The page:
The 12' Quickboat is  mostly used during our annual sojourn to Ningaloo Station. Prior to  it's purchase I had a Porta-bote (see below) and before that mainly used a sea kayak for snorkelling and a  limited amount of fishing. I have kept the 9.8HP Tohatsu from the  old boat and it is ideal for the Quickboat. This boat really does live  up to it's name and takes less than five minutes to assemble from  zipped up carry bags to putting the outboard on! It is extremely seaworthy (inside the reef) and enables us to have all the benefits  of boating whilst towing a van and without carrying a heavy  aluminium dinghy on the car roof. The boat travels on the  roof rack of the car along with a sea kayak and a stand-up paddle board.

To enable easy launching from the beach I made a lightweight aluminium trolley which dismantles and is light  enough to travel on the roof of the car. The Wheeleez ( http://beachwheelsaustralia.com/ ) beach wheels are ideal on the soft sand.


A mop bucket from Bunnings makes an ideal anchor box and is secured to the bow with an aluminium bracket to keep it out of the way and prevent it sliding  backwards. A notch was cut each side of the bucket lip to  accommodate the anchor prongs.

A hydrofoil ( http://www.ozpropellers.com.au/ ) helps get  the boat up on the plane quickly even with four people on board. This with the aid of a tiller extension enables the front seat to be  used making for a much better ride when only one person is on board.

A ladder (most marine  shops) mounted on the  transom using a pair of downrigger brackets ( http://www.thecoverguys.com.au/ ) enables easy access to  and from the boat which is essential as we do a lot of snorkelling and swimming from the boat on the Ningaloo Reef.


I kept the fish finder box from the old  Porta-bote. The transducer was mounted using a suction handle (Bunnings) cut in half and reticulation fittings screwed together to form a pole with the transducer bolted to a 'T' fitting.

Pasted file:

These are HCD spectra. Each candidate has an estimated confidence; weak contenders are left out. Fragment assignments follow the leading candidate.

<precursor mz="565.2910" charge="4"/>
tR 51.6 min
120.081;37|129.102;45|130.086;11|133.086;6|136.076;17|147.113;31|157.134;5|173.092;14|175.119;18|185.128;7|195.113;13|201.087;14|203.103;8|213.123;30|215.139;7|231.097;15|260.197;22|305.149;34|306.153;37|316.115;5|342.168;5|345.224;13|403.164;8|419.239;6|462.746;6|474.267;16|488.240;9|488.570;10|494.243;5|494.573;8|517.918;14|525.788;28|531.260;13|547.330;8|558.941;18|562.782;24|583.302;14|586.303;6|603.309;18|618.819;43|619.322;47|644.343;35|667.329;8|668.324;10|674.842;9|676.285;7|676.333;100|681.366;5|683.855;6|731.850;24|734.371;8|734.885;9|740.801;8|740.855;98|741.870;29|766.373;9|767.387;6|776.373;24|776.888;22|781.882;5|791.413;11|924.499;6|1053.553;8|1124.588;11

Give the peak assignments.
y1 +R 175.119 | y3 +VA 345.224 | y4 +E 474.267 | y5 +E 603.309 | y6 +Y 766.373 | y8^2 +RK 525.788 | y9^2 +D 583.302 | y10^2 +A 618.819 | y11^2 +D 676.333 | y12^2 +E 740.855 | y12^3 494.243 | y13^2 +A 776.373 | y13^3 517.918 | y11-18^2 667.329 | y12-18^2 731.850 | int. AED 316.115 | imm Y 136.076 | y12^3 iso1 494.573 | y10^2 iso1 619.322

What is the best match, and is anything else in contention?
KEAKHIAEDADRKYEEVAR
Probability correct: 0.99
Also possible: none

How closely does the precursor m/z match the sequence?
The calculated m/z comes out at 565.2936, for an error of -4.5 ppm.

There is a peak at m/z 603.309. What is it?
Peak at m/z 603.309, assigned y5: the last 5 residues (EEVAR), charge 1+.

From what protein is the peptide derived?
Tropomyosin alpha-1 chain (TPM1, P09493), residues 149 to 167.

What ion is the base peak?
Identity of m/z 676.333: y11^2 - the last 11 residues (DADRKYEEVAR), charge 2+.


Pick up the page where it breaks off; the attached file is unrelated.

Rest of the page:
Scotty kayak fittings from the USA (http://www.amazon.com/ ) lend  themselves nicely to the Quickboat. A clamp is available which will  accommodate a range of fittings including rod holders and a bait  board.


Porta-bote (Now  Upgraded to a Quickboat)

Since it's acquisition I have found it to  be fantastic for getting on to the reef top for a feed of Spangled  and Red Throat Emperor. It handles a surprising amount of swell and  chop with ease and I have surfed down small swells in it without  problems. I have even loaded my stand-up paddle board in it for a  trip out to the reef for a surf. The Bote had a 5HP Mercury on it  when I bought it but I quickly realized that this was totally  inadequate. The change to a 9.8HP Tohatsu (which is the same weight  and size as a 6HP or 8HP) has made a world of difference and it will  manage the weight of up to four adults without a problem. It loads  easily on the roof rack with the seats underneath it and the motor  on the floor behind the passenger seat. It takes about thirty  minutes to set up (I wouldn't like to do this regularly, but once  done it lives on the beach for a couple of months). I upgraded the  supplied wheel mounts with a pair of beach wheels, then attached a  grab handle on each side of the bow to make getting the boat from  the water a lot less taxing. It is now a breeze to move in the soft  sand. Padded seats from BCF were simple to install.








A Place In The Sun 2019